Jurgen Klopp should try a hard job once he leaves Liverpool and move to Argentina, and Pep Guardiola should join him when he leaves Manchester City.

That’s according to former Argentina midfielder Nestor Gorosito, who believes managing in his homeland is harder than working in Europe.

Klopp is set to leave Liverpool at the end of the season, having decided with the club in November that he wanted to leave before the end of his contract next year.

He admitted that he had realised he did not have energy left for the job at Anfield after nine years in which they’ve won seven trophies, including the Champions League and Premier League, as well as finishing as runners-up in the former on two other occasions.

All eyes are now on where he ends up next, with many believe he could end up taking the Germany job after Euro 2024, despite Klopp insisting he is planning a year long sabbatical first.

Gorosito wouldn’t like to see that happen, though, and would instead prefer to see the German try his chances in Argentinian football.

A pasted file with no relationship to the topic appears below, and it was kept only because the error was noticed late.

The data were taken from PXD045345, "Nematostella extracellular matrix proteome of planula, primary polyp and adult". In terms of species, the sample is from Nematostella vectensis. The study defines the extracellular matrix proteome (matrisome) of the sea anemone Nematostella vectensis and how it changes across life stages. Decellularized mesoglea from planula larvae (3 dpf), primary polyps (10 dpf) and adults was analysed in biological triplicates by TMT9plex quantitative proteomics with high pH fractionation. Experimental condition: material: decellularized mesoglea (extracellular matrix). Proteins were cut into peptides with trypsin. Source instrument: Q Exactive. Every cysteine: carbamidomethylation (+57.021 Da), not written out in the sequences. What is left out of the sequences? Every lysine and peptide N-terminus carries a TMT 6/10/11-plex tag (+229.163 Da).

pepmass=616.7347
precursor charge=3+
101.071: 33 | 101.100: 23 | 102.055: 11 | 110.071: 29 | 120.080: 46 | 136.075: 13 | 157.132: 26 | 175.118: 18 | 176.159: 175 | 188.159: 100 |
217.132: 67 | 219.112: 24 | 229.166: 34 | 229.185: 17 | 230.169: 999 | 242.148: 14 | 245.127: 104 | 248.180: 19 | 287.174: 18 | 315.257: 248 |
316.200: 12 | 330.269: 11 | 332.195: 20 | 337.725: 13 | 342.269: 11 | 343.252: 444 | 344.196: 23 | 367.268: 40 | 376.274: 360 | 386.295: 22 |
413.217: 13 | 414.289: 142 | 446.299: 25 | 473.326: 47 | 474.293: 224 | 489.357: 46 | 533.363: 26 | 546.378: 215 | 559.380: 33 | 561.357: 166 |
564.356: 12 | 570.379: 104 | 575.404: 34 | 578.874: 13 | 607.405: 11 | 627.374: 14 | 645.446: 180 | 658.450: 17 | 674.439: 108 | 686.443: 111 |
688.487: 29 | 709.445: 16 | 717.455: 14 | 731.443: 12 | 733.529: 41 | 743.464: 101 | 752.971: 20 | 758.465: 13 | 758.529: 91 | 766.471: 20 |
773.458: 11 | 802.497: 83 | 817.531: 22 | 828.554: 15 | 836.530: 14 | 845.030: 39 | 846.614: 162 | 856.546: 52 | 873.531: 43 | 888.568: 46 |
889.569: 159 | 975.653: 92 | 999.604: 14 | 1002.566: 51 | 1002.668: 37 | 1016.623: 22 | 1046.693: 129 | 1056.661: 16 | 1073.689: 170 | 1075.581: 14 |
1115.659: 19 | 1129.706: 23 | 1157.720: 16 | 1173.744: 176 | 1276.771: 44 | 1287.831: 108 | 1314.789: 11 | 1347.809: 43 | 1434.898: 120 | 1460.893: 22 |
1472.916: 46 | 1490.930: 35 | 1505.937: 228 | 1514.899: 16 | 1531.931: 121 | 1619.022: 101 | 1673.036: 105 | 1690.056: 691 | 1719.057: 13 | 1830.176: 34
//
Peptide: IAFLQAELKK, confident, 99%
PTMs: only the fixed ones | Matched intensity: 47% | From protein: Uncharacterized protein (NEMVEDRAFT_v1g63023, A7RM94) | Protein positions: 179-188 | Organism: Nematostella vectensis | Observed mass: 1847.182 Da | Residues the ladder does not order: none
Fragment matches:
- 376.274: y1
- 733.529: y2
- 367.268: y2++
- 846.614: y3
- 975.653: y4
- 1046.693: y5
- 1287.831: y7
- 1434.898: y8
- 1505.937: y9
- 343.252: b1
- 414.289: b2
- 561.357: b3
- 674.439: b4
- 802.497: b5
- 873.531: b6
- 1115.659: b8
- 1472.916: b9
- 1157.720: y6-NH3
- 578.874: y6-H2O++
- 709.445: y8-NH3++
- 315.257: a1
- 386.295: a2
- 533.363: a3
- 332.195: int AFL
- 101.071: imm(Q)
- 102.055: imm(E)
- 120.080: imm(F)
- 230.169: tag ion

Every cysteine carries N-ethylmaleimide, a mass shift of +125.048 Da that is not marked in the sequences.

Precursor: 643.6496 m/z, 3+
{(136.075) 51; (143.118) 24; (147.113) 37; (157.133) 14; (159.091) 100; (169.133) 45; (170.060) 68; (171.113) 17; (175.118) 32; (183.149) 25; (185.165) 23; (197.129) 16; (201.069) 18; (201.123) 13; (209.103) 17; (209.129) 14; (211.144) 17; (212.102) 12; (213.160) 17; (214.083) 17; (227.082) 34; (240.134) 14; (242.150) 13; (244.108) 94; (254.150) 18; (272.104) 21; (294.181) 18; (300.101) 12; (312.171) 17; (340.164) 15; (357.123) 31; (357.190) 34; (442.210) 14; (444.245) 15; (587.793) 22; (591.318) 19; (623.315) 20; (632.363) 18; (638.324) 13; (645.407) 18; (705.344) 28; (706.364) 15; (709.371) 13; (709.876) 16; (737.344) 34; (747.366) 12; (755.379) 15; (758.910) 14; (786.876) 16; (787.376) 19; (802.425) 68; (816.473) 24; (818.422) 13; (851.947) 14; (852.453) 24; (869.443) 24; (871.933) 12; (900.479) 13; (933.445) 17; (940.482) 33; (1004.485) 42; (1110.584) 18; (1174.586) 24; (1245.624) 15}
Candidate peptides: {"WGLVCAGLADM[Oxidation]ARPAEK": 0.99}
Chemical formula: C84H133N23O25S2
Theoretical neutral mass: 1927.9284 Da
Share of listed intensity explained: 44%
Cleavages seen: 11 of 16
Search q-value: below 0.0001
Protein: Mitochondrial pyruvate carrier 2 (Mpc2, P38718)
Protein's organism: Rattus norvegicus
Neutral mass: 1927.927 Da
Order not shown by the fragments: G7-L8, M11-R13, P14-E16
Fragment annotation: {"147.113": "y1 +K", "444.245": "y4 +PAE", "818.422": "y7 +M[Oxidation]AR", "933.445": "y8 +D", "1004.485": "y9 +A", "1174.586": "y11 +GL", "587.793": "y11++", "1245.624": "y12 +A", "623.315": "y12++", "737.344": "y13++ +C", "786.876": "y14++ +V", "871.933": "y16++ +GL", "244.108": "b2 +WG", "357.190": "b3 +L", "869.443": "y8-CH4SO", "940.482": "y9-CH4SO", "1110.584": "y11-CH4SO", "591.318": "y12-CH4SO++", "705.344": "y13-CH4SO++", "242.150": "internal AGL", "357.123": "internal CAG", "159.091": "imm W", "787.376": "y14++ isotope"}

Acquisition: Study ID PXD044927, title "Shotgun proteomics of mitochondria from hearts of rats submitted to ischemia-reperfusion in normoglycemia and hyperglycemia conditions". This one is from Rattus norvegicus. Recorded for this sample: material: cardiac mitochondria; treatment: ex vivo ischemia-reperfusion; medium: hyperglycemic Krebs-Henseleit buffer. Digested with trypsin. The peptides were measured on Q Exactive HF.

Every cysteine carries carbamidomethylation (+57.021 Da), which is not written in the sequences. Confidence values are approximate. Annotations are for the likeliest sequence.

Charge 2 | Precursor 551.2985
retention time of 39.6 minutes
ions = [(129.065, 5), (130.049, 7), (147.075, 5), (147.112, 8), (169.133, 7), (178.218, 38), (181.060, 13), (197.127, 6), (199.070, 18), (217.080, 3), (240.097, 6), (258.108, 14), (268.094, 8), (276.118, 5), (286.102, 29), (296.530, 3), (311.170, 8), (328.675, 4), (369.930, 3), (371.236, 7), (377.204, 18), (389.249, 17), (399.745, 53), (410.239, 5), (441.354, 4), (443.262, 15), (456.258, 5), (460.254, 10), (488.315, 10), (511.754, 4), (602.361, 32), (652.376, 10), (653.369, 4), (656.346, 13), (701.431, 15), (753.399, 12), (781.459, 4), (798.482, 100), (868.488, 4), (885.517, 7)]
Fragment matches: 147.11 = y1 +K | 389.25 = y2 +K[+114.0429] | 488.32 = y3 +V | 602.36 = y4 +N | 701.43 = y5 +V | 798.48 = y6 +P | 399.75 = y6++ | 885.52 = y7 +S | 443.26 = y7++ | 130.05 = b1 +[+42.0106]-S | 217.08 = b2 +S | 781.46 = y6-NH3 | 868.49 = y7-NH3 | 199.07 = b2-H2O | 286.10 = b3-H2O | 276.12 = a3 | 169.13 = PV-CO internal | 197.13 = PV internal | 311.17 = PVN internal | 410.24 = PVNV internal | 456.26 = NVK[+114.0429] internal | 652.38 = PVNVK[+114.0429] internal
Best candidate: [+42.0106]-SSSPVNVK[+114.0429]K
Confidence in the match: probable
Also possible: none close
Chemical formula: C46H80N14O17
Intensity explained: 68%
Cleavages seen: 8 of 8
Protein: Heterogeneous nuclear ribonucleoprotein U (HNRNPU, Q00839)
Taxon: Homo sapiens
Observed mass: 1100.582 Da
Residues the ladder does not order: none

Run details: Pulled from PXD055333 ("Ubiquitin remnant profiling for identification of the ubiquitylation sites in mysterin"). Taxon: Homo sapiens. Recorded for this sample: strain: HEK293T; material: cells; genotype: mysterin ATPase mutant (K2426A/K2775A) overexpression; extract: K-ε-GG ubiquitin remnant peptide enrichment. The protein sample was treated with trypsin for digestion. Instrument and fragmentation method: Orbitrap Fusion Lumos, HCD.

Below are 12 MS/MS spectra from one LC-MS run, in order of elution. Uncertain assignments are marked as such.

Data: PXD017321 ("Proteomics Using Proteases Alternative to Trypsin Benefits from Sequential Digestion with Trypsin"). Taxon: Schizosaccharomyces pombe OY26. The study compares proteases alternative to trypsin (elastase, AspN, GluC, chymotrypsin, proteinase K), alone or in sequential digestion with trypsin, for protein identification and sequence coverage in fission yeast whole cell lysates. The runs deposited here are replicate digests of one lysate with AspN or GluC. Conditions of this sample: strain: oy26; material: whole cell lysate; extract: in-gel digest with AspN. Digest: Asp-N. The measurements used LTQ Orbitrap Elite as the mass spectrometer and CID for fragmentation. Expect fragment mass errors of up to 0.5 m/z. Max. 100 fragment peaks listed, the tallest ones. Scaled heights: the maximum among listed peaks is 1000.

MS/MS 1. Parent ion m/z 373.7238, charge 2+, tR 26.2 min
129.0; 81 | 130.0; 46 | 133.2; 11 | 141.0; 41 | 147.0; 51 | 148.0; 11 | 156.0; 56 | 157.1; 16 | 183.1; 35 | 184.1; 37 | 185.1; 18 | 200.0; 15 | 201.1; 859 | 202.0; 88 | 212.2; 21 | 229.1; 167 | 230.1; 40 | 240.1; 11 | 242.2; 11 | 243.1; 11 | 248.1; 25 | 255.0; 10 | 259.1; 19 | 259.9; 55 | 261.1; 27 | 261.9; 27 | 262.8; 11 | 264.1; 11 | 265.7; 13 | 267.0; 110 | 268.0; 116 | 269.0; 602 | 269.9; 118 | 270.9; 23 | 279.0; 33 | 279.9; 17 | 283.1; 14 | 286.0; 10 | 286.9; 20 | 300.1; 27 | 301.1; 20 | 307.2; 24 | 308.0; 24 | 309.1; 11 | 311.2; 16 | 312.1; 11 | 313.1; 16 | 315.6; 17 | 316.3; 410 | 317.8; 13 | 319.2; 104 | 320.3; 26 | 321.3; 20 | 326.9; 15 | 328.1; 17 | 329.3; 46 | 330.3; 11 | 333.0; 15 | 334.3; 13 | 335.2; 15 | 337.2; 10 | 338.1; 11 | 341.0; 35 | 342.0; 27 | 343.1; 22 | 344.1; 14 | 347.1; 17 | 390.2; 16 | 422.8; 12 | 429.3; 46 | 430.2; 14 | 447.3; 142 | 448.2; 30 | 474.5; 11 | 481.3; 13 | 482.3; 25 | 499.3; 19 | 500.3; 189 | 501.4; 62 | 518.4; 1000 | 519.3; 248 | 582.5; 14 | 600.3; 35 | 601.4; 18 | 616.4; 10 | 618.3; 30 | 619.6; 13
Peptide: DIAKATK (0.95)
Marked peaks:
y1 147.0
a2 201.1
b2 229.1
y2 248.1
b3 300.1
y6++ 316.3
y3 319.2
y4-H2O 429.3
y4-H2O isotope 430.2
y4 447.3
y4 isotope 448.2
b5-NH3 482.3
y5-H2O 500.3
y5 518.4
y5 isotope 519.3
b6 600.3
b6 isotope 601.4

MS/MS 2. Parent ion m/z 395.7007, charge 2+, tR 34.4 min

“Directing in Europe is a hundred times easier than here,” El Universo quote him saying.

“I would like all the excellent coaches in Europe to come here, because two minutes before the game you don’t know if a player is authorised to play. I would love Klopp to come and coach Riestra for a little while.”

Taking a year out of football is not uncommon for coaches at the top of the game, with Europe’s gruelling schedule often leading coaches to do so.

Indeed, Manchester City coach Pep Guardiola is no stranger to the idea, taking a year out of the game when he left Barcelona following his four-year spell in charge at Camp Nou.

He’s now happily in place at Manchester City, but Gorosito would welcome him to Argentine too should he fancy it.

“I am a fan of Guardiola, let him come to direct here, let him try here to see if it as easy as there,” he added.

“Europe is completely different from Argentine. It is incomparable. Sometimes I hear you journalists say, ‘but why don’t you play every three days?’

“They go by plane, and you can’t train here because there is no money. You have to go after snack, that way you can save one or two meals. So, it is not as easy as in Europe.”